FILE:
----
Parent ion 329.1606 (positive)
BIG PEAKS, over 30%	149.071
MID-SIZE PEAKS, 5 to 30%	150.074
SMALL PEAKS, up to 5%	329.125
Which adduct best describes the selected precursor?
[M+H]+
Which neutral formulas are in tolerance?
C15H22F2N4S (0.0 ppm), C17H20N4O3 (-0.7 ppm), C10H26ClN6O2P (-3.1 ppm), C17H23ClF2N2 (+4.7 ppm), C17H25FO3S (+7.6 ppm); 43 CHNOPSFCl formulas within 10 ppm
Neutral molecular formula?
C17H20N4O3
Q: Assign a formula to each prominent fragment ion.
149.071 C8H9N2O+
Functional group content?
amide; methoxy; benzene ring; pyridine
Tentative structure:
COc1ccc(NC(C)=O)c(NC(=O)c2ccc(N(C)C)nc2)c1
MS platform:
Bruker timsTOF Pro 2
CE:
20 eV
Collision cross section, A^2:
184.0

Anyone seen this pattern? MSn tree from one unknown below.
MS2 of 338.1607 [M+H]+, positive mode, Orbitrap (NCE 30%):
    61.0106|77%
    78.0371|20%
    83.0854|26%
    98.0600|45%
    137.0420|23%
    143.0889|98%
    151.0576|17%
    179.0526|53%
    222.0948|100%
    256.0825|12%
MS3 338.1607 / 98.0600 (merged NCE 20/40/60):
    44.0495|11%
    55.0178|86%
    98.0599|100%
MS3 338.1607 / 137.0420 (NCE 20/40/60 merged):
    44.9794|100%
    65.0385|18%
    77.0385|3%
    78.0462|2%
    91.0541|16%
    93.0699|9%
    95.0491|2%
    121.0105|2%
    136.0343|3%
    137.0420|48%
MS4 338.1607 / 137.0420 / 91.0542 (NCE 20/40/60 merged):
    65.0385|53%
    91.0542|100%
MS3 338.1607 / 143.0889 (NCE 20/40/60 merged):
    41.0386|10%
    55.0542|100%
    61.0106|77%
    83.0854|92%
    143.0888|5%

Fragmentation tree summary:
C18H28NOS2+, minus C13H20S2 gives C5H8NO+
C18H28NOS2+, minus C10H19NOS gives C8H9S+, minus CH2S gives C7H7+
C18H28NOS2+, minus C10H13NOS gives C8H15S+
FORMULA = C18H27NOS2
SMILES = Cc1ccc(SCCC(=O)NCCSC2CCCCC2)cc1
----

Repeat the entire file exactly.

Parent ion 329.1606 (positive)
BIG PEAKS, over 30%	149.071
MID-SIZE PEAKS, 5 to 30%	150.074
SMALL PEAKS, up to 5%	329.125
Which adduct best describes the selected precursor?
[M+H]+
Which neutral formulas are in tolerance?
C15H22F2N4S (0.0 ppm), C17H20N4O3 (-0.7 ppm), C10H26ClN6O2P (-3.1 ppm), C17H23ClF2N2 (+4.7 ppm), C17H25FO3S (+7.6 ppm); 43 CHNOPSFCl formulas within 10 ppm
Neutral molecular formula?
C17H20N4O3
Q: Assign a formula to each prominent fragment ion.
149.071 C8H9N2O+
Functional group content?
amide; methoxy; benzene ring; pyridine
Tentative structure:
COc1ccc(NC(C)=O)c(NC(=O)c2ccc(N(C)C)nc2)c1
MS platform:
Bruker timsTOF Pro 2
CE:
20 eV
Collision cross section, A^2:
184.0

Anyone seen this pattern? MSn tree from one unknown below.
MS2 of 338.1607 [M+H]+, positive mode, Orbitrap (NCE 30%):
    61.0106|77%
    78.0371|20%
    83.0854|26%
    98.0600|45%
    137.0420|23%
    143.0889|98%
    151.0576|17%
    179.0526|53%
    222.0948|100%
    256.0825|12%
MS3 338.1607 / 98.0600 (merged NCE 20/40/60):
    44.0495|11%
    55.0178|86%
    98.0599|100%
MS3 338.1607 / 137.0420 (NCE 20/40/60 merged):
    44.9794|100%
    65.0385|18%
    77.0385|3%
    78.0462|2%
    91.0541|16%
    93.0699|9%
    95.0491|2%
    121.0105|2%
    136.0343|3%
    137.0420|48%
MS4 338.1607 / 137.0420 / 91.0542 (NCE 20/40/60 merged):
    65.0385|53%
    91.0542|100%
MS3 338.1607 / 143.0889 (NCE 20/40/60 merged):
    41.0386|10%
    55.0542|100%
    61.0106|77%
    83.0854|92%
    143.0888|5%

Fragmentation tree summary:
C18H28NOS2+, minus C13H20S2 gives C5H8NO+
C18H28NOS2+, minus C10H19NOS gives C8H9S+, minus CH2S gives C7H7+
C18H28NOS2+, minus C10H13NOS gives C8H15S+
FORMULA = C18H27NOS2
SMILES = Cc1ccc(SCCC(=O)NCCSC2CCCCC2)cc1